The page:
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updated: Apr 19, 2014, 4:00 PM

By Michael Bowker

Goleta resident Lisa was in her kitchen when her 3-year-old daughter Anna walked in with her hand out. "Mommy, these taste terrible," Anna said with a frown.

In her open palm were several pills. Lisa, who asked her real name not be used, realized they were heart medicine pills her father had stored in a box in a closet the year before.

"Anna, honey, how many of those did you take?" Lisa said, trying to keep the fear out of her voice. "Two, I think," Anna answered. The 911 operator instructed Lisa to take her daughter to the hospital immediately, where doctors rushed her into the emergency room. After a two-hour ordeal, which included having Anna's stomach pumped, she was released.

Others across the country have not been so lucky. The number of accidental overdose deaths from prescription drugs has been on a shocking incline since 1980. More than 20,000 Americans died in 2008 of accidental prescription drug overdoses, according to the most recent Centers for Disease Control and Prevention study, outnumbering deaths from heroin and cocaine combined and surpassing traffic accidents as a leading cause of death in the U.S.

Despite these sobering numbers, statewide efforts to make it easier for consumers to rid their homes of unused prescription drugs took a major hit earlier this week. Sen. Hannah-Beth Jackson (D-Santa Barbara) withdrew legisltion that would have shifted the cost and management of unused drug collection to pharmaceutical companies.

"I'm disappointed," said Jackson, who blamed a lack of support from colleagues in the Senate for her decision to shelve the bill. "But, I always expected change of this magnitude to be a multi-year effort. I look forward to taking the next several months to determine how to best move forward with legislation next year."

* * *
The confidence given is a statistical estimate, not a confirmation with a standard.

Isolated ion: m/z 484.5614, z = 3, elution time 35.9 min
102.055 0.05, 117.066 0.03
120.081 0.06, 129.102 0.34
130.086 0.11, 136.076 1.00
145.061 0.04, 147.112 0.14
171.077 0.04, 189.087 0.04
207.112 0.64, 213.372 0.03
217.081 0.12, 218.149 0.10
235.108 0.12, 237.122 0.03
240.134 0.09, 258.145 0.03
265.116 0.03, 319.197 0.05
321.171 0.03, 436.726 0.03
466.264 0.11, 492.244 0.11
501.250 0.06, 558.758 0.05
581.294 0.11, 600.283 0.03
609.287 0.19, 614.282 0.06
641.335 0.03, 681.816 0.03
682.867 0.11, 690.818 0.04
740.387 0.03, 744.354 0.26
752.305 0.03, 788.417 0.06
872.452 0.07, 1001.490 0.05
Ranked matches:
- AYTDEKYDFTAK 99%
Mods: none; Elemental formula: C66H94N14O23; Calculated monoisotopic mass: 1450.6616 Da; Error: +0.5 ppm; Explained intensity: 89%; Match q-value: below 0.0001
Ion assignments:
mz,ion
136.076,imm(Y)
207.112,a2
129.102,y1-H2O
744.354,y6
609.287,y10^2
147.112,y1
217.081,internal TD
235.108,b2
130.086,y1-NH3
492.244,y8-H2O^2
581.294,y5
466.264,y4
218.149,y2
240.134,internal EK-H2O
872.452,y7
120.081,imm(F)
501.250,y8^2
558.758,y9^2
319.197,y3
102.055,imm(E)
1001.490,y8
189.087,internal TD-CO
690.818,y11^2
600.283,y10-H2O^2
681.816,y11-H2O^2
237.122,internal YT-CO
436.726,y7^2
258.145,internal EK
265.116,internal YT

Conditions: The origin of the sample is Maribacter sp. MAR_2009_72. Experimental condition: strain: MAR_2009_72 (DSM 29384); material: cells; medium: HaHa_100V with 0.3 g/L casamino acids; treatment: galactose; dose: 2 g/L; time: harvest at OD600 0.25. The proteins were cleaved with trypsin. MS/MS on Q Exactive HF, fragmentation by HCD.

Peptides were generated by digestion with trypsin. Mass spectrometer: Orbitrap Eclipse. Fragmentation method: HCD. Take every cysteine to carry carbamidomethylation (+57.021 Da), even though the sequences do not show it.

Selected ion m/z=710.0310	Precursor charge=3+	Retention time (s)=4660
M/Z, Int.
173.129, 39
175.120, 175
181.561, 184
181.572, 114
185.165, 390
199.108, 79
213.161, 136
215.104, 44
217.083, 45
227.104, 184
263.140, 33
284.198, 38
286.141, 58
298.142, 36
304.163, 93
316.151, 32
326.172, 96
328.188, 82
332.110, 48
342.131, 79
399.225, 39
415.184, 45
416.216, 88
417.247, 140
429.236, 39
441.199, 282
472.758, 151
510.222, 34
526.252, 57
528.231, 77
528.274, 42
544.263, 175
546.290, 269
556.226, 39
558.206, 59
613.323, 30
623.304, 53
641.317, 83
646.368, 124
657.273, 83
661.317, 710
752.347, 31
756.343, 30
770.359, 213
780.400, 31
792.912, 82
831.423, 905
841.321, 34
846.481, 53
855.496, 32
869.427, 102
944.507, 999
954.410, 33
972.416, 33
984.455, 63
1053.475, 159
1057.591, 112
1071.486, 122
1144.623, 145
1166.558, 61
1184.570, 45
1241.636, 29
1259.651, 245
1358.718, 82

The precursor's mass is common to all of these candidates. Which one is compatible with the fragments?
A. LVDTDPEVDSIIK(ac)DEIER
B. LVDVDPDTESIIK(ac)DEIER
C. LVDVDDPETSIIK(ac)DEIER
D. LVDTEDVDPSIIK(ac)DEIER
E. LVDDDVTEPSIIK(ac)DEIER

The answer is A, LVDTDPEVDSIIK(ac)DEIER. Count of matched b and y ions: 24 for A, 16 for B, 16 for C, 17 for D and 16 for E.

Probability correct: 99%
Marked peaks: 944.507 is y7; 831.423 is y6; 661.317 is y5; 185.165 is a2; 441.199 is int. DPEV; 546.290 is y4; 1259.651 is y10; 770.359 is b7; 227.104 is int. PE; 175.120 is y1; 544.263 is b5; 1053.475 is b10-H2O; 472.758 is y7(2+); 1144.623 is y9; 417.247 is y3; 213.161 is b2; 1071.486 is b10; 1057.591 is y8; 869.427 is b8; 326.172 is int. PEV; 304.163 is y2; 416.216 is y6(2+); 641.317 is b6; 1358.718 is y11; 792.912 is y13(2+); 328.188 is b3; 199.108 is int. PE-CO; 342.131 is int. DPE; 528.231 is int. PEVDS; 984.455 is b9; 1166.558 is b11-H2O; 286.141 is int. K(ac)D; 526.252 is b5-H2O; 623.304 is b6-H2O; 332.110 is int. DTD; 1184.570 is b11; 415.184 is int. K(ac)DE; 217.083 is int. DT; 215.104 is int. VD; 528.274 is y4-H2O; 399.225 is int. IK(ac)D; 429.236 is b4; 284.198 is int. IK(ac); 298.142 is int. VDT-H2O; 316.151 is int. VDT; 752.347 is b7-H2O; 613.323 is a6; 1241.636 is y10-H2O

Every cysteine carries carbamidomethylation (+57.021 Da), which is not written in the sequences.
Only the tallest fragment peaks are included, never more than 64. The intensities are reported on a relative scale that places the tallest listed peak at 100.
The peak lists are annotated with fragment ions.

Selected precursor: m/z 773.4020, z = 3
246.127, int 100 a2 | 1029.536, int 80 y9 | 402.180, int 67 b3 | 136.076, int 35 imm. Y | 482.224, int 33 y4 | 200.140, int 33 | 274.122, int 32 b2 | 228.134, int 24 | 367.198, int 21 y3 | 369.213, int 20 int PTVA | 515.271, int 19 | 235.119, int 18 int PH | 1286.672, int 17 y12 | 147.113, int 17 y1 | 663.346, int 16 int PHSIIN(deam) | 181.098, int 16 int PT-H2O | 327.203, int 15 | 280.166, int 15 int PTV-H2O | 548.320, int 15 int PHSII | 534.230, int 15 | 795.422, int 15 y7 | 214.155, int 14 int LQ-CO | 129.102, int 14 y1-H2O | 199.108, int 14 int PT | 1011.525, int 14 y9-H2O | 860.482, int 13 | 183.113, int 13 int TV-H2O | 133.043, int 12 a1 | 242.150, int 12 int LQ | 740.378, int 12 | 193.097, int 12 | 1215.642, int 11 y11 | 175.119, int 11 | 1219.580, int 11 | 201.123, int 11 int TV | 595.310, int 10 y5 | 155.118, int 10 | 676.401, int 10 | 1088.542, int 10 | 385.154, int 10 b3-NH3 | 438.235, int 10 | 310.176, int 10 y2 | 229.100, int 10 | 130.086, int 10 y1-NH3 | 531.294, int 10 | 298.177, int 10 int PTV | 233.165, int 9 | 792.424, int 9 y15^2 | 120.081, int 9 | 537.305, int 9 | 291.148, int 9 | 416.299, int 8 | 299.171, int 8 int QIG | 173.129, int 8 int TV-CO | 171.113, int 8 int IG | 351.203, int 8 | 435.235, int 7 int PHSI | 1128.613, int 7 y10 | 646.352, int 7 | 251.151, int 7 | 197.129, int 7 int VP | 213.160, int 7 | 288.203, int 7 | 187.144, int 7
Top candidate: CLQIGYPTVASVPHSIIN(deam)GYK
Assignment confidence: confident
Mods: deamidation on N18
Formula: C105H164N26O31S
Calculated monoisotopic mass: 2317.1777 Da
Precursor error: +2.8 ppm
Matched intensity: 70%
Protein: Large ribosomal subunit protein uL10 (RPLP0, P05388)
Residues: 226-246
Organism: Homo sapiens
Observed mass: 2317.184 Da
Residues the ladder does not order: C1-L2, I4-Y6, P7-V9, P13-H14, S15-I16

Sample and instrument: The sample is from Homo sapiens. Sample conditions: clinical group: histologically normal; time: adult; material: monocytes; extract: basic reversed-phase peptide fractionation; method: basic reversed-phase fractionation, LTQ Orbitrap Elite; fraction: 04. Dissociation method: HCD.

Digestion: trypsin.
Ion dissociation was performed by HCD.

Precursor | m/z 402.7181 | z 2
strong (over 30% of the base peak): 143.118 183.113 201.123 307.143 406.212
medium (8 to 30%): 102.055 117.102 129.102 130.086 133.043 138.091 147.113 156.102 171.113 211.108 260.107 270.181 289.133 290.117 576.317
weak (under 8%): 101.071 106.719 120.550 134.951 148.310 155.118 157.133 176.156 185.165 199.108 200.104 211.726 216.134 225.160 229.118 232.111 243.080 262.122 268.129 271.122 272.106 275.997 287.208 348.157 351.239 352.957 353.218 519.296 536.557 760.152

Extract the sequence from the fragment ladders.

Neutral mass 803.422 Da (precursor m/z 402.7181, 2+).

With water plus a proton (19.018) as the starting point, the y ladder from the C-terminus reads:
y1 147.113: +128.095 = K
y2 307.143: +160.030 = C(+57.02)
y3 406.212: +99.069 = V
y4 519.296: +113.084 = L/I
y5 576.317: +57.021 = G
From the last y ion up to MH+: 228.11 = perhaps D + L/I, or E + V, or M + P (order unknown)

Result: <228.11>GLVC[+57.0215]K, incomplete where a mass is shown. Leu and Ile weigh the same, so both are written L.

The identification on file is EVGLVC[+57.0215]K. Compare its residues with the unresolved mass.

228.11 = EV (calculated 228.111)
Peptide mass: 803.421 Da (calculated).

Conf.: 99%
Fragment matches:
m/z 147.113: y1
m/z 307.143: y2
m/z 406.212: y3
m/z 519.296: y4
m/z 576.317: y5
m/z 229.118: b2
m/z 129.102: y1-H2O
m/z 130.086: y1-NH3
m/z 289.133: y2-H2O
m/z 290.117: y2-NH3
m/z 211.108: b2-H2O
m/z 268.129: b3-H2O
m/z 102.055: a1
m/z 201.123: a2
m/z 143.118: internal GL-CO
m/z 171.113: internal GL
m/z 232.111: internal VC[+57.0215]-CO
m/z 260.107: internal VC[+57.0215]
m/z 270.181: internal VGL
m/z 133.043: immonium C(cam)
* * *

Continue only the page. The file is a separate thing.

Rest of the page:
Jackson's bill was based loosely on a Canadian model that has been highly successful in helping consumers dispose of unused legal drugs. Under Canadian law, disposal bins are available in highly public places such as pharmacies and the pharmaceutical companies foot the bill.

Sen. Hannah-Beth Jackson (D-Santa Barbara) withdrew legislation that would have shifted the cost of unused drug collection to pharmaceutical companies. (Jenny Hirsohn photo illustration)

Five disposal sites at each of the sheriff's substations throughout the county cost taxpayers about $154,000 per year to operate, according Salud Carbajal, First District County Supervisor.

As expected, pharmaceutical companies in the U.S. have put up stiff opposition to any legislation that would shift costs of drug collection to them.

The pharmaceutical industry is dead set against shifting costs from municipalities. An effort in 2012 by Alameda County to establish a similar program was met with a lawsuit filed by three groups, the Pharmaceutical Research and Manufacturers of America (PhRMA), the Biotechnology Industry Organization (BIO) and the Generic Pharmaceutical Association (GPhA) under constitutional grounds that such a regulation would violate commerce laws.